As the Archdiocese noted, DeGioia is being deliberately and flagrantly misdirectional by making the excuse that the invitation to Sebelius went out before the January announcement of the final decision on abortifacient mandate. The fact is, as the statement indicates, that “the mandate was published last August” as a near-final draft rule for public comment. In fact, it was way back in September that the bishops objected and called it “an unprecedented threat to individual and institutional religious freedom.” That was long before the invitation from Georgetown was issued. DeGioia knows this.
It is not just the defense of the invitation by DeGioia that raises the issue of his fitness to continue as president; it is the intellectuall dishonesty represented by the above-described evasions of the truth.
Again, this isn’t just some debate about contraception or even about abortifacients. This mandate is a direct frontal assault on religious liberty — and not just that of Catholics, but of every faith and denomination in the country. It is the very essence of tyranny to force somebody to financially support that which his faith teaches is among the gravest of all sins.
When I was at Georgetown and writing 200 articles for the Georgetown HOYA newspaper, the single biggest feature I did was on the role of the Jesuits at Georgetown. I was/am a Catholic-leaning Anglican, but I was fascinated by the additional moral seriousness at GU that seemed to stem from its Catholic identity. I wish I had the story in front of me, but one of the interviews I did has stuck with me until this day. The legendary Fr. Joseph Durkin, S.J., founder of the school’s American Studies program, author of a multi-volume history of the university, and beloved, active member of the campus community until his death two weeks after his 100th birthday, told me in words that I can repeat almost verbatim from memory even a quarter-century later:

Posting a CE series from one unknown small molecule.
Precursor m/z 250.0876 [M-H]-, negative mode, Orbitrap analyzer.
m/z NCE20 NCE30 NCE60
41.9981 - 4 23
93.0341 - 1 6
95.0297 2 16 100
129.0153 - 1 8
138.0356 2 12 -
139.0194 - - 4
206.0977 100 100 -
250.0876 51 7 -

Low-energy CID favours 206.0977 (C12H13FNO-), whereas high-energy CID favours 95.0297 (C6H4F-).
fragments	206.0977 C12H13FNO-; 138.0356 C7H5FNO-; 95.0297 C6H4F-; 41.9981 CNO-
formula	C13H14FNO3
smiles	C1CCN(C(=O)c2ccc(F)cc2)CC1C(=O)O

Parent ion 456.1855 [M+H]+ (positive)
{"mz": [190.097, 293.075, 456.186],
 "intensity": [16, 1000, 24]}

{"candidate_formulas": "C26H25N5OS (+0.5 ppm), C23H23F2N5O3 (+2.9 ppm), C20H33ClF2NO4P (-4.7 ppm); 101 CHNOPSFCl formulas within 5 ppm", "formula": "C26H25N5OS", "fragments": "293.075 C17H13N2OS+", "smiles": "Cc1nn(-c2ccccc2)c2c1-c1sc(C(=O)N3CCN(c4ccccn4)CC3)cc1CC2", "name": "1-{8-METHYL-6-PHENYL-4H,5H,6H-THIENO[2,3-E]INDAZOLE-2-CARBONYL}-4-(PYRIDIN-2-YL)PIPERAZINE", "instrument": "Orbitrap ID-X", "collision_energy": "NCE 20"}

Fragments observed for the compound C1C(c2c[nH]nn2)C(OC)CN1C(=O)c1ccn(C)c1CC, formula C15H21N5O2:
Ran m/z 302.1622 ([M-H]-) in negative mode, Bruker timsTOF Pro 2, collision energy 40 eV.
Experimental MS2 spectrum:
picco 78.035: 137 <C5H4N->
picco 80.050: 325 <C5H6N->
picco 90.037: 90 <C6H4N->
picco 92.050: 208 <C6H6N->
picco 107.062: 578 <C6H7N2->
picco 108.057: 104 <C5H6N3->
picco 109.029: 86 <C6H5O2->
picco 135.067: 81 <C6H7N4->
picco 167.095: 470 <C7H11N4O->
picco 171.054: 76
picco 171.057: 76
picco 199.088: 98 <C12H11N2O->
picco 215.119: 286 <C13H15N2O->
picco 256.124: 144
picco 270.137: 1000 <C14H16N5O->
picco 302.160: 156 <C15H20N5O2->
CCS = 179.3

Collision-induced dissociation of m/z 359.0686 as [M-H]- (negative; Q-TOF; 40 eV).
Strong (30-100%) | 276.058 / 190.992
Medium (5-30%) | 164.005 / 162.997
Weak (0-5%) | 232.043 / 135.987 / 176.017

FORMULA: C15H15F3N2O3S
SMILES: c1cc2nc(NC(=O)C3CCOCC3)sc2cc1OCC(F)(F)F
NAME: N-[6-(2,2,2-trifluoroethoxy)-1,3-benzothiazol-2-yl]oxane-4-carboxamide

“We are a Catholic and Jesuit University. Because we are a university, we welcome and encourage freedom of thought and of speech. Because we are Catholic and Jesuit, we take specific positions on certain issues. You have every right to speak up against those positions of ours, openly and without fear of repercussion. But we reserve the right to explain to you why you are wrong, and to insist that while you are perfectly free to keep being wrong, we will continue to say publicly why we are right. An example of this is the Communist philosophy, which teaches atheism. It is wrong, and we will say so.”
Jack DeGioia not only is failing to step up and say that Kathleen Sebelius is wrong, but is going in the other direction by providing her a speaking slot that carries with it a widely understood honor (even if not officially an honorary degree). DeGioia thus has moved nearly 180 degrees away from Father Durkin’s wisdom. Shame on him. And shame on the university’s board if it lets him get away with it.
A man of faith in a godless age is hitting Americans where it hurts.
Mr. and Mrs. American Spectator Reader, let P.J. O’Rourke talk sense to your kids.
In Britain, defending your property can get you life.
It won’t take long for conservatives to scratch this presidential wannabe off their 2008 scorecard.
Was the President done in by the economy, or by the politics of the economy?
H/T to National Review Online